Basically, the Caprice LTZ was a Caprice with many of the handling enhancements of the police package. The LTZ was truly a stealth package, with nary a sporty cosmetic addition to be seen. The only visual differences were the lack of a stand-up hood ornament and whitewalls, some chrome on the exhaust tip, and a leather-wrapped steering wheel inside with an analog tachometer and digital speedometer.
Mechanical enhancements included a 3.23 limited-slip axle, sport suspension and heavy-duty brakes and cooling. What the LTZ didn’t share with the police package was its engine: it made do with the same 170-hp, 255 ft-lb fuel-injected 5.0 V8 as the regular Caprice, mated to the same column-shifted, four-speed automatic. For 1992, the LTZ received the 5.7, producing slightly more horsepower (180 hp) but a handy helping of extra torque (300 ft-lbs). For 1993, all Caprices received a variety of tweaks including a wider track and the loss of the rear wheel skirts, but the LTZ remained little differentiated in appearance from other Caprices.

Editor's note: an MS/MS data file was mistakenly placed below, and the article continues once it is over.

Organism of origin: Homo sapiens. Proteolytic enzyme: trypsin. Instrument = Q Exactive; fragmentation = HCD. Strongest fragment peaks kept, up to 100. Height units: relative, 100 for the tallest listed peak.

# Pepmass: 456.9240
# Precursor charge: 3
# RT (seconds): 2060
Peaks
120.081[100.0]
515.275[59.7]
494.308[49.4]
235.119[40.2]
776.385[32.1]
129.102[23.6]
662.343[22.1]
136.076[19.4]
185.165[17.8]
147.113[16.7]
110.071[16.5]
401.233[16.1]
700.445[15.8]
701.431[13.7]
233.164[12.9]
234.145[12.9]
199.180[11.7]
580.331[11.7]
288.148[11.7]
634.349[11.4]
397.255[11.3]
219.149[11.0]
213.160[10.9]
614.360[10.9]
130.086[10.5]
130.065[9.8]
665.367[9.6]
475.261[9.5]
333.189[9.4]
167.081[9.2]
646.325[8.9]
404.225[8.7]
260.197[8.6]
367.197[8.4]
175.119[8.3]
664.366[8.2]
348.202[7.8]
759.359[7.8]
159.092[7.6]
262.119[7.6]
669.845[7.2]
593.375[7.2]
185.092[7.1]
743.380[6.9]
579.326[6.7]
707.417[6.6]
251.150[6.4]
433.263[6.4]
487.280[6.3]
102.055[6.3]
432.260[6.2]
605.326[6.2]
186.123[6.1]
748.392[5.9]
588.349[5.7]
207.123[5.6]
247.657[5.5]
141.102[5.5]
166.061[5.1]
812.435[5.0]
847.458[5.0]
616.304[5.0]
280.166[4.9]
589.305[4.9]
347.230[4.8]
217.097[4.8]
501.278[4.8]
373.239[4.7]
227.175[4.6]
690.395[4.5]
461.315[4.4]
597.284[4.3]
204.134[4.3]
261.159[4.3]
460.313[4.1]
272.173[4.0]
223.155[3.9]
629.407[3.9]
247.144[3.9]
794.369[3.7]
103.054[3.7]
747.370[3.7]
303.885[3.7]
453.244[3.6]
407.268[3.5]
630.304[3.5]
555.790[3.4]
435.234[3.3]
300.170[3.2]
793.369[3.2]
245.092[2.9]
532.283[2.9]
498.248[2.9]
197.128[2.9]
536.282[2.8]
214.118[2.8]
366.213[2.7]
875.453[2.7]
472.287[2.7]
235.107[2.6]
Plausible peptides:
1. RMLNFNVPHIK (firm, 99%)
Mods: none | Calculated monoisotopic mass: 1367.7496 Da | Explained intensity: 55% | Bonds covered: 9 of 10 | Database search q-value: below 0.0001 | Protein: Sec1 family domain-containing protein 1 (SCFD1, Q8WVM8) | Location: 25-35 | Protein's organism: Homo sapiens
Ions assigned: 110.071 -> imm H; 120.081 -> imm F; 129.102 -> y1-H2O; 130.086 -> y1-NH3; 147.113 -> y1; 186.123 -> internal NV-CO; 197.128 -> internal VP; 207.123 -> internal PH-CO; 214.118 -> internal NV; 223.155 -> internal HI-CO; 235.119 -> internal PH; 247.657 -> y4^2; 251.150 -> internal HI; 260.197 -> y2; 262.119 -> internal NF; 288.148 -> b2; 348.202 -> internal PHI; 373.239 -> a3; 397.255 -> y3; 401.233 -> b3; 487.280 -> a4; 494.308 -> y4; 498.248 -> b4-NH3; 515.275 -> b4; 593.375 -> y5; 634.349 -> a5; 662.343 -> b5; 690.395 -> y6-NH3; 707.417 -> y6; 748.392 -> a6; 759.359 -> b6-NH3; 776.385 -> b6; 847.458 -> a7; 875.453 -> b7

Whether it was consumers’ dislike of the new aero styling or just a general cooling of interest in the full-size market, Caprice sales plummeted after the new generation’s sophomore season: from around 210,000 units down to 110,000. Sales remained relatively steady after that but never rose again to 1980s or even 1991 levels. While sales breakdowns aren’t available for the LTZ, it is fair to presume it did not account for many Caprice sales. Private buyers who wanted extra performance and dynamic ability were much more receptive to the Impala SS, with its gutsier performance and bolder styling, and by its final season the SS outsold both Caprice sedan and wagon combined.